socionicsThe basis for socionics: the theory of personality type, the identification of four functions and differences in their expression due to introversion and extroversion, were first defined by Carl Jung (Swiss Psychologist) and were published in 1921 in a book called, Psychological Types.

The four functions as described by Jung are: Thinking (T), Feeling (F), Sensing (S) and iNtuition (N) – plus ‘i’ for introversion (white symbols) and ‘e’ for extroversion (black symbols) – symbols introduced by Augusta. In business we have to deal with individuals that will fall in any of these groups: Pragmatists (ST), Researchers (NT), Socials (SF), Humanitarians (NF).  From these we will also have these behavioural approaches:

  • Extraverted Rational Temperament (Ej - energetic and proactive behaviour; choleric temperament).
  • Introverted Rational Temperament (Lj - slow and methodical behaviour; phlegmatic temperament).
  • Extraverted Irrational Temperament (Ep - impulsive and unpredictable behaviour; sanguine temperament).
  • Introverted Irrational Temperament (Lp - lack of motivation, inertia, and unstable moods and energy levels; melancholic temperament).

According to Jung's theory of Psychological Types we are all different in fundamental ways. One's ability to process different information is limited by their particular type.

In the 1970s and ’80s the concept was taken up again and Socionics was developed by economist and sociologist Aušra Augustinavičiūtė (aka Aushra Augusta), in Vilnius, Lithuania. The name “socionics” derives from the word “society”(Lithuanian: socionika), because Augustinavičiūtė believed that each personality type has a distinct purpose in society. It is a study that partially explains relationship dynamics and why some relationships are better and easier than others.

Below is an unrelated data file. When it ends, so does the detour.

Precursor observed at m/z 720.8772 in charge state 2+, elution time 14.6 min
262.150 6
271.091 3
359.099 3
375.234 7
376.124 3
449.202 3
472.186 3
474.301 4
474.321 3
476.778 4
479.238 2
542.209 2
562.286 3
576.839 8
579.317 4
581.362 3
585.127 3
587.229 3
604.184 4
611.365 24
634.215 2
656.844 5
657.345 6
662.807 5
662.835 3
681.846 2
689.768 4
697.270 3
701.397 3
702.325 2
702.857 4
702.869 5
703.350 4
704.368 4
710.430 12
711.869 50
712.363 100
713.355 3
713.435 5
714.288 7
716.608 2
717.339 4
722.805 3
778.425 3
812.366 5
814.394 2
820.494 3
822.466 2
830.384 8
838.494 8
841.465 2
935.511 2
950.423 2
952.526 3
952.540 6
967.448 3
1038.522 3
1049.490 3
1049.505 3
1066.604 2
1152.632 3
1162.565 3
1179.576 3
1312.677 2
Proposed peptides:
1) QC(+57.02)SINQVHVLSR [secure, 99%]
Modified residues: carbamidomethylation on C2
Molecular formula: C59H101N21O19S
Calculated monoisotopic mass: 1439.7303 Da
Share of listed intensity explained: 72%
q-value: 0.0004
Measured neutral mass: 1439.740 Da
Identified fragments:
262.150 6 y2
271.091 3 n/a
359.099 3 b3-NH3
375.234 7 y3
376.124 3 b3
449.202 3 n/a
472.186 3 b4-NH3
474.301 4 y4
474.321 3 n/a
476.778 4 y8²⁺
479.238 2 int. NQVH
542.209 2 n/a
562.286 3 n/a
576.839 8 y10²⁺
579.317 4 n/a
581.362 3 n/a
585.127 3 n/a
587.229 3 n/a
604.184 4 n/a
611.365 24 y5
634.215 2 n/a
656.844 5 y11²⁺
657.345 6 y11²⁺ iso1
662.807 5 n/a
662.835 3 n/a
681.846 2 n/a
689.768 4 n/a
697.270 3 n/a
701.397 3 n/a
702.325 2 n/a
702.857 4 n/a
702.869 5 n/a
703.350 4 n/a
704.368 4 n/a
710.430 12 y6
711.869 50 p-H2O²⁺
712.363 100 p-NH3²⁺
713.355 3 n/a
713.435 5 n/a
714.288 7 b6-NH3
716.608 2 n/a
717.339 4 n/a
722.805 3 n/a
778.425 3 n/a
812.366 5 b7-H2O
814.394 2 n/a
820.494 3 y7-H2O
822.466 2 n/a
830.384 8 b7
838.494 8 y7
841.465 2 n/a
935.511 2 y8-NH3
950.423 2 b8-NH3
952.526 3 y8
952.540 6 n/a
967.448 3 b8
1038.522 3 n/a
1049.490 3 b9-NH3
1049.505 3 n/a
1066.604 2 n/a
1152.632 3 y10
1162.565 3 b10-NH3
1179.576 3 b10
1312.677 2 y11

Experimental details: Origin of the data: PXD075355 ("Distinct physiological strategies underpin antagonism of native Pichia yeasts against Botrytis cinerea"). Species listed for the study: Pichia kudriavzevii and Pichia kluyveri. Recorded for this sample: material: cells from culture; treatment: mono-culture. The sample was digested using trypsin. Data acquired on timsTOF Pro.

Each sociotype has a different correspondence between functions and information elements, which results in different ways of perceiving, processing, and producing information. This, in turn, results in distinct thinking patterns, values, and responses.

Socionics’ theory of intertype relations is based on the interaction of these functions between types.  Understanding just the basics of socionics will help anyone in dealing with meetings or motivating employees.

(Augusta’s personal investigations form a typology made of eight psychic functions rather than the original Jung’s four. Following Myers/Briggs work we now have sixteen Socionic types).